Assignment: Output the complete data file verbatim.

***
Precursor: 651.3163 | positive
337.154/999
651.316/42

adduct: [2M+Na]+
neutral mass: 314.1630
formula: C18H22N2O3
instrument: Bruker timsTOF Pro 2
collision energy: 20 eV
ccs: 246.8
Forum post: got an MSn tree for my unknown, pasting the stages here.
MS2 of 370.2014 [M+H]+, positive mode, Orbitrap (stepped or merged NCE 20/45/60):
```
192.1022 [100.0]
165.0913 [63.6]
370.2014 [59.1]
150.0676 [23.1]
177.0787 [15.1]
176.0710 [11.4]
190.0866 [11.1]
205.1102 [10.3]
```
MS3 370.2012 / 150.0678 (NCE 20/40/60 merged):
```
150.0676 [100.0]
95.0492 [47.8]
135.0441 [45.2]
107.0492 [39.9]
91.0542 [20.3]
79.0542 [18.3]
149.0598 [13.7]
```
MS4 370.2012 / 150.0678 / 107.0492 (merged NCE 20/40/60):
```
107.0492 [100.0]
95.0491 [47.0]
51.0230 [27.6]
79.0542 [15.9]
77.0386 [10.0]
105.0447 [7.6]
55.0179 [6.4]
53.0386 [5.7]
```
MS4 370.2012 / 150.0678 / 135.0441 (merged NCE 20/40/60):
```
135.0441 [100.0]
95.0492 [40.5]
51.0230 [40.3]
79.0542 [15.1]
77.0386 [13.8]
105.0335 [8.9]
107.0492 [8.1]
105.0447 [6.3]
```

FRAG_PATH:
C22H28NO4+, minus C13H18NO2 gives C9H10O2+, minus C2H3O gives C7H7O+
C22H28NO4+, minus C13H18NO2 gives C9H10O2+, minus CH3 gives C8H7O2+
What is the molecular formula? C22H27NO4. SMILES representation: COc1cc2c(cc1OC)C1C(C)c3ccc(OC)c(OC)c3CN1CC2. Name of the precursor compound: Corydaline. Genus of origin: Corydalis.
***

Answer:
Precursor: 651.3163 | positive
337.154/999
651.316/42

adduct: [2M+Na]+
neutral mass: 314.1630
formula: C18H22N2O3
instrument: Bruker timsTOF Pro 2
collision energy: 20 eV
ccs: 246.8
Forum post: got an MSn tree for my unknown, pasting the stages here.
MS2 of 370.2014 [M+H]+, positive mode, Orbitrap (stepped or merged NCE 20/45/60):
```
192.1022 [100.0]
165.0913 [63.6]
370.2014 [59.1]
150.0676 [23.1]
177.0787 [15.1]
176.0710 [11.4]
190.0866 [11.1]
205.1102 [10.3]
```
MS3 370.2012 / 150.0678 (NCE 20/40/60 merged):
```
150.0676 [100.0]
95.0492 [47.8]
135.0441 [45.2]
107.0492 [39.9]
91.0542 [20.3]
79.0542 [18.3]
149.0598 [13.7]
```
MS4 370.2012 / 150.0678 / 107.0492 (merged NCE 20/40/60):
```
107.0492 [100.0]
95.0491 [47.0]
51.0230 [27.6]
79.0542 [15.9]
77.0386 [10.0]
105.0447 [7.6]
55.0179 [6.4]
53.0386 [5.7]
```
MS4 370.2012 / 150.0678 / 135.0441 (merged NCE 20/40/60):
```
135.0441 [100.0]
95.0492 [40.5]
51.0230 [40.3]
79.0542 [15.1]
77.0386 [13.8]
105.0335 [8.9]
107.0492 [8.1]
105.0447 [6.3]
```

FRAG_PATH:
C22H28NO4+, minus C13H18NO2 gives C9H10O2+, minus C2H3O gives C7H7O+
C22H28NO4+, minus C13H18NO2 gives C9H10O2+, minus CH3 gives C8H7O2+
What is the molecular formula? C22H27NO4. SMILES representation: COc1cc2c(cc1OC)C1C(C)c3ccc(OC)c(OC)c3CN1CC2. Name of the precursor compound: Corydaline. Genus of origin: Corydalis.